Illinois long-term care experts discuss lessons learned from pandemic


Boram Kim


A panel of long-term care experts led a discussion on the lessons learned from the COVID-19 pandemic at the 2023 Illinois State of Reform Health Policy Conference earlier this month. 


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Last year, the Biden administration issued guidance on federal regulatory requirements for nursing homes that addressed resident health and safety. The initiatives establish minimum staffing requirements, promote single-occupancy rooms, and attach funding to quality metrics.

Marianne Marcocig, vice president of Pavilion Healthcare, said one lesson included better managing the isolation of residents in a facility designed and built for communal living, not a public health emergency.

“A lot of times [residents] were put in a private room because they were at risk for infection, they had the infection, or they were being monitored for the infection. In a two-week period, the only person they saw was their nurse [or certified nurse assistant] and that is not ideal, obviously. We weren’t staffed for that. We weren’t prepared for that in any way, shape, or form.

I think we learned a lot of lessons. I’m hoping that we’ll never have to go to that extreme because the psychosocial needs of the residents really suffered. The facilities just [were] not built to be that—they’re called private rooms. Structurally, they’re just not designed that way.”

— Marianne Marcocig, vice president, Pavilion Healthcare

One of the main lessons for Michelle Stuercke, chief clinical officer at Innovative Health, was the opportunity to improve communication and coordination between state and federal public health entities and stakeholders on administering the different levels of care during an emergency. 

She said the regulatory environment was not set up to care for people with severe mental illness in a communal environment.

“We talk about things like health equity, and health inclusion. We need to realize that many of these individuals with severe mental illness have lived in an environment of fight or flight. So when something happens their first defense mechanism is to fight—whether that’s verbally or physically—to get out of their situation.

As a facility, you’re working with people with severe mental illness, you’re trying to help them find different coping mechanisms and different ways to go about managing their behavior, but it’s a process.”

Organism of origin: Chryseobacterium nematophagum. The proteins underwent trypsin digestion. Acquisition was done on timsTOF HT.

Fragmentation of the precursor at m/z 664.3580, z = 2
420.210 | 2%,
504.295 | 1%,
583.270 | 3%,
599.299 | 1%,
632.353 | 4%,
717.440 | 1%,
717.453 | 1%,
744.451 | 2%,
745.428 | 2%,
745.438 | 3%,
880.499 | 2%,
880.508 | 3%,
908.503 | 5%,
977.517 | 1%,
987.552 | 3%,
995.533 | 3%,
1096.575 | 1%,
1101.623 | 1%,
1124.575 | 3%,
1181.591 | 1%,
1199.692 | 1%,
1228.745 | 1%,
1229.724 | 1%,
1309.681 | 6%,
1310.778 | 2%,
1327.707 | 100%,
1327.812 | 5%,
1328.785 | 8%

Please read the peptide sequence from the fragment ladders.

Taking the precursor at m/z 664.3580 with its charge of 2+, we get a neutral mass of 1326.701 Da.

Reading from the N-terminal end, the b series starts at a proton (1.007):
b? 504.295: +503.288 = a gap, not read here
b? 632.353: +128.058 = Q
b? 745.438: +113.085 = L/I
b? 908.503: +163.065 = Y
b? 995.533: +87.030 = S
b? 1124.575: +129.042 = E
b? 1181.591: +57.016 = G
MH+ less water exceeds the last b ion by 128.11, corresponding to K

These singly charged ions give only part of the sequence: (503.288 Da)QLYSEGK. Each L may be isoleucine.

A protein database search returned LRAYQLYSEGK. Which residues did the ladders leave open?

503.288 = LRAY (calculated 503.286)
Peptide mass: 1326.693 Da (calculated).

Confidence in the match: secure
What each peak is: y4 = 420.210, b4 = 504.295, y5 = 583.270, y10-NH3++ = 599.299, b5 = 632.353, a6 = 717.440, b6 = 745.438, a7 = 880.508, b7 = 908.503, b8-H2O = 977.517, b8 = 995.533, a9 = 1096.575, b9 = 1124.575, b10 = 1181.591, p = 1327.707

— Michelle Stuercke, chief clinical officer, Innovative Health

Marcocig said the nursing home industry has done a poor job of educating caregivers and staff on how to manage certain behaviors among the elderly that stem from either a behavioral health condition, side effects of medication, or both.

Federal regulators have been examining problematic diagnoses related to the inappropriate use of antipsychotic drugs. While medication-assisted treatment (MAT) for substance use disorder remains the work of drug treatment facilities, Stuercke believes a MAT program could be administered within nursing homes throughout the state if policies can ensure that medications are safely delivered through nursing home pharmacies. 

“We need more mental health professionals, more social workers on our staff to deal with different types of behaviors—adjustment disorder and community living skills—things that we never thought of in a traditional nursing home.

Changing staffing ratios to look at those types of positions and maybe not be so heavy on the nursing side of it. [Staffing] is something we need to look at.”

— Stuercke

The first reported death from COVID in the US happened at a nursing home facility in Kirkland, Wash., in early 2020. Soon after, nursing home resident deaths around the country were surging. 

Of the 36,870 deaths from COVID-19 in Illinois, 31,824 (86 percent) were older than 60. And the older residents got, the more at risk they were to die from the virus—a risk that is lower today due to vaccination. Around 95 percent of Illinoisans 65 and older have received at least one vaccine dose, and 91 percent of them have completed the primary series. 

Maintaining adequate and skilled staffing remains the primary challenge, according to both administrators. 

“Getting our facilities back on track from a staffing perspective, making sure we’re taking care of our residents, and dealing with new residents [and the different types of specialties] that are coming to us. And preparing our staff so we continue to be successful providing post-acute care.”

— Marcocig